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While translating a book, I noticed early on that こと is often used as a nominalizer when its placed behind a dictionary-form verb and written in hiragana. Having jumped back on the translation bandwagon during covid, I re-noticed this while looking over my early translation notes, such as the use of こと in the following excerpt from said notes.

(1) ともかく、 逃げきることだけを考えよう。

Anyhow, my only thoughts are of escape.

(2) そんなことを考えてる僕の耳に、銀髪の外国人の忍{しの}び笑いが聞こえてきた。

Thinking over such things, I accidently hear the silver-haired foreigner’s muffled laughter.

Is this observation of こと acting as a nominalizer if it is placed behind a dictionary-form verb and written in hiragana correct, or merely coincidental?

Edit: I am certain こと doesn't work as a nominalizer if placed behind a adjective (pre-noun adjectivals excluded from exemption), as in the second excerpt above, however, any clarification provided if my guess is wrong would be much appreciated.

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  • Placed in front of an adverb? – Leebo Dec 16 '20 at 13:59
  • @Leebo typo. fixed. – Toyu_Frey Dec 16 '20 at 14:04
  • But you're referring to そんな, right? そんな is a pre-noun adjectival. そんなに would be an adverb. – Leebo Dec 16 '20 at 14:05
  • @leebo screw my ability to get the words 'adverbs' and 'adjectives' mixed up in my native language. fixed, again. – Toyu_Frey Dec 16 '20 at 14:09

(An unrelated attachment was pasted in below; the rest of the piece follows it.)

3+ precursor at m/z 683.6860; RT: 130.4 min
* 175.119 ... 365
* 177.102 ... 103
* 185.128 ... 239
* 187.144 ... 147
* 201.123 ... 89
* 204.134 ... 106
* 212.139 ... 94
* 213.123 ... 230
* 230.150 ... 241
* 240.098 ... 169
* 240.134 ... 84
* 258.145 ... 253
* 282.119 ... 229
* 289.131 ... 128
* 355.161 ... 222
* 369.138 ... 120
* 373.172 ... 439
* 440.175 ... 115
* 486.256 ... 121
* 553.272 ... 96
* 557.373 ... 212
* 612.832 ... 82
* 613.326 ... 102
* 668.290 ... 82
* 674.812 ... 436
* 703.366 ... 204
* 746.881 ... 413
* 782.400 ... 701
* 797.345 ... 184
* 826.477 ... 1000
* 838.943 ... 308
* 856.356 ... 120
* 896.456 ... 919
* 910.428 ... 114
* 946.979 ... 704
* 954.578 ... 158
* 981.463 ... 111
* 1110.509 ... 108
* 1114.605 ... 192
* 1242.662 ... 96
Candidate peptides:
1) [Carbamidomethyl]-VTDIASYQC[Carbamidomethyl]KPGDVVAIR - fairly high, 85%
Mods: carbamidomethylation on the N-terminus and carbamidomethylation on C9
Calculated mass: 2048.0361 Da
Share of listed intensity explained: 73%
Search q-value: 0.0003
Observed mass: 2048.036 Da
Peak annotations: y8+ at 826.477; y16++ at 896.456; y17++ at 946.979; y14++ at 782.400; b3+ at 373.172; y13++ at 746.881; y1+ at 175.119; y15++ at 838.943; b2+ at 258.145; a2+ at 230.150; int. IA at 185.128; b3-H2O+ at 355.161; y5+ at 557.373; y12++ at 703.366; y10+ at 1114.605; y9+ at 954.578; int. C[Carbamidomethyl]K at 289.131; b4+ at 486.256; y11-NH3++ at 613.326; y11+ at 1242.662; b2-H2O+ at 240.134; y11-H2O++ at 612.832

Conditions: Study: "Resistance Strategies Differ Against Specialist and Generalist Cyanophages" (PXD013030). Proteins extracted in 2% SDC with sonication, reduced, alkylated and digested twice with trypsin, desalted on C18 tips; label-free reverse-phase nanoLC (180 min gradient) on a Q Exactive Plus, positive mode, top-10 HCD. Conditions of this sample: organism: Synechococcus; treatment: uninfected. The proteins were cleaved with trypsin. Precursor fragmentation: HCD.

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Not quite sure what you are asking here. You are correct that こと is a nominaliser in sentence 1), and you are correct that it simply means 'thing(s)' in sentence 2).

I may have misunderstood. You seem to be suggesting that maybe こと is always a nominaliser when it comes after a verb and is never a nominaliser when it comes after an adjective. But I don't think either of these statements is generally true. For example 言ったこと could be "the thing I said" rather than "saying", and 安いこと could be "the fact that it's cheap" rather than "a cheap thing".

From a strictly grammatical point of view I don't know where to draw the line in terms of calling something a nominaliser but, personally, it doesn't help me to think in this way anyway. I just think of こと as a noun which gets modified by a relative clause. The noun can mean 'thing', 'act', 'case' etc and the context determines which is most appropriate.

In your first sentence こと may well be a nominaliser but you can just translate it as the noun 'act' in this case. What kind of act? 逃げきること = the act of escaping = escaping.

Here's an example with an adjective:

高いことを気にしない。
I don't care that it's expensive.

In this sentence こと is a nominaliser but you can just think of it as the noun 'fact'. What kind of fact? The fact that it's expensive.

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